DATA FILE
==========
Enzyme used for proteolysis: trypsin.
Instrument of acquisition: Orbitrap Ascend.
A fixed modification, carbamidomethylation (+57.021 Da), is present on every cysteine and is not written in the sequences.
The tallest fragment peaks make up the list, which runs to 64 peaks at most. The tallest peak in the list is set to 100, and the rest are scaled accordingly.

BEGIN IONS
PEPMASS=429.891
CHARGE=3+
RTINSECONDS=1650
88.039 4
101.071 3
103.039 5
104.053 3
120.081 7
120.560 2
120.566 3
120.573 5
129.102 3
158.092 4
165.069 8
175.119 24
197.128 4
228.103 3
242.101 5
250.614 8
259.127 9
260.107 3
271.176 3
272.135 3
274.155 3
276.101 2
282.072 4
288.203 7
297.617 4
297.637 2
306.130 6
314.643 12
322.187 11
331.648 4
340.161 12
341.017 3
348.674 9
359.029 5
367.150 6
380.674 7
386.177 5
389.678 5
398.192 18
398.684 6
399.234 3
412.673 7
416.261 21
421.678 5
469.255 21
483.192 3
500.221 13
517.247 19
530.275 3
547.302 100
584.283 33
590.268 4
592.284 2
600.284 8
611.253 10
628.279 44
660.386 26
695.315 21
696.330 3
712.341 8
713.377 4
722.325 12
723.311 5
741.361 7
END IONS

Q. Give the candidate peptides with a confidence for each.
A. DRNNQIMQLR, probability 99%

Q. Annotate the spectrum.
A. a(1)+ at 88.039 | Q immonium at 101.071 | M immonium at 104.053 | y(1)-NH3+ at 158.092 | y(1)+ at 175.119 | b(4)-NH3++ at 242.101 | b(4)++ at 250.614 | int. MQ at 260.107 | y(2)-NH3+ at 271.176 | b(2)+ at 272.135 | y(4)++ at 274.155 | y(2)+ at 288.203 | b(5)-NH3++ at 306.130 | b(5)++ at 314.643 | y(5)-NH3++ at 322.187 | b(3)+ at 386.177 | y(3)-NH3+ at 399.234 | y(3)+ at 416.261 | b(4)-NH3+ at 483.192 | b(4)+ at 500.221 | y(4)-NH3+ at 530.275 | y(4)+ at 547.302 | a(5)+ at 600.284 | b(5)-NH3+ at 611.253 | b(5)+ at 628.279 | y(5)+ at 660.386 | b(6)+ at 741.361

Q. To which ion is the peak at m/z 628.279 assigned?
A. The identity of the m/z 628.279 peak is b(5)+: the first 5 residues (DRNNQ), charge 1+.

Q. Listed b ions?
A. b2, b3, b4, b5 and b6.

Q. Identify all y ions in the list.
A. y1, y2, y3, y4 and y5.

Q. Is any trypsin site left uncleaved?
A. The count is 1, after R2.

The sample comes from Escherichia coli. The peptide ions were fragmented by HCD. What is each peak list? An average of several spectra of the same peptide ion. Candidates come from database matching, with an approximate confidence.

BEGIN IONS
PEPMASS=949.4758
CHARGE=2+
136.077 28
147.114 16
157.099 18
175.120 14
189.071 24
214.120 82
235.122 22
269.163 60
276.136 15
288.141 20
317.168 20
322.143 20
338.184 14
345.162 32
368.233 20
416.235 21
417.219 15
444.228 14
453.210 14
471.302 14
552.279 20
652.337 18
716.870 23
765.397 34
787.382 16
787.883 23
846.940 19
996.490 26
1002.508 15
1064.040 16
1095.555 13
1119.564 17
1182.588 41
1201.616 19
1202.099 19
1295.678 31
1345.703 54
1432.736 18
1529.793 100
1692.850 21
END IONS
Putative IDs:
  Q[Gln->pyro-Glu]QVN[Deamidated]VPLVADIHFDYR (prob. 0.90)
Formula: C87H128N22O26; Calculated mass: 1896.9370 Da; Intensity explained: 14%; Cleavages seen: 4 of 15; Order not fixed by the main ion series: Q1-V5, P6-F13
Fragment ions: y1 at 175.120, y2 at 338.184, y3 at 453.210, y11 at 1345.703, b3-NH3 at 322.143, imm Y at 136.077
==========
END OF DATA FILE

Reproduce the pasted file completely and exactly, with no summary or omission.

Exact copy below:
Enzyme used for proteolysis: trypsin.
Instrument of acquisition: Orbitrap Ascend.
A fixed modification, carbamidomethylation (+57.021 Da), is present on every cysteine and is not written in the sequences.
The tallest fragment peaks make up the list, which runs to 64 peaks at most. The tallest peak in the list is set to 100, and the rest are scaled accordingly.

BEGIN IONS
PEPMASS=429.891
CHARGE=3+
RTINSECONDS=1650
88.039 4
101.071 3
103.039 5
104.053 3
120.081 7
120.560 2
120.566 3
120.573 5
129.102 3
158.092 4
165.069 8
175.119 24
197.128 4
228.103 3
242.101 5
250.614 8
259.127 9
260.107 3
271.176 3
272.135 3
274.155 3
276.101 2
282.072 4
288.203 7
297.617 4
297.637 2
306.130 6
314.643 12
322.187 11
331.648 4
340.161 12
341.017 3
348.674 9
359.029 5
367.150 6
380.674 7
386.177 5
389.678 5
398.192 18
398.684 6
399.234 3
412.673 7
416.261 21
421.678 5
469.255 21
483.192 3
500.221 13
517.247 19
530.275 3
547.302 100
584.283 33
590.268 4
592.284 2
600.284 8
611.253 10
628.279 44
660.386 26
695.315 21
696.330 3
712.341 8
713.377 4
722.325 12
723.311 5
741.361 7
END IONS

Q. Give the candidate peptides with a confidence for each.
A. DRNNQIMQLR, probability 99%

Q. Annotate the spectrum.
A. a(1)+ at 88.039 | Q immonium at 101.071 | M immonium at 104.053 | y(1)-NH3+ at 158.092 | y(1)+ at 175.119 | b(4)-NH3++ at 242.101 | b(4)++ at 250.614 | int. MQ at 260.107 | y(2)-NH3+ at 271.176 | b(2)+ at 272.135 | y(4)++ at 274.155 | y(2)+ at 288.203 | b(5)-NH3++ at 306.130 | b(5)++ at 314.643 | y(5)-NH3++ at 322.187 | b(3)+ at 386.177 | y(3)-NH3+ at 399.234 | y(3)+ at 416.261 | b(4)-NH3+ at 483.192 | b(4)+ at 500.221 | y(4)-NH3+ at 530.275 | y(4)+ at 547.302 | a(5)+ at 600.284 | b(5)-NH3+ at 611.253 | b(5)+ at 628.279 | y(5)+ at 660.386 | b(6)+ at 741.361

Q. To which ion is the peak at m/z 628.279 assigned?
A. The identity of the m/z 628.279 peak is b(5)+: the first 5 residues (DRNNQ), charge 1+.

Q. Listed b ions?
A. b2, b3, b4, b5 and b6.

Q. Identify all y ions in the list.
A. y1, y2, y3, y4 and y5.

Q. Is any trypsin site left uncleaved?
A. The count is 1, after R2.

The sample comes from Escherichia coli. The peptide ions were fragmented by HCD. What is each peak list? An average of several spectra of the same peptide ion. Candidates come from database matching, with an approximate confidence.

BEGIN IONS
PEPMASS=949.4758
CHARGE=2+
136.077 28
147.114 16
157.099 18
175.120 14
189.071 24
214.120 82
235.122 22
269.163 60
276.136 15
288.141 20
317.168 20
322.143 20
338.184 14
345.162 32
368.233 20
416.235 21
417.219 15
444.228 14
453.210 14
471.302 14
552.279 20
652.337 18
716.870 23
765.397 34
787.382 16
787.883 23
846.940 19
996.490 26
1002.508 15
1064.040 16
1095.555 13
1119.564 17
1182.588 41
1201.616 19
1202.099 19
1295.678 31
1345.703 54
1432.736 18
1529.793 100
1692.850 21
END IONS
Putative IDs:
  Q[Gln->pyro-Glu]QVN[Deamidated]VPLVADIHFDYR (prob. 0.90)
Formula: C87H128N22O26; Calculated mass: 1896.9370 Da; Intensity explained: 14%; Cleavages seen: 4 of 15; Order not fixed by the main ion series: Q1-V5, P6-F13
Fragment ions: y1 at 175.120, y2 at 338.184, y3 at 453.210, y11 at 1345.703, b3-NH3 at 322.143, imm Y at 136.077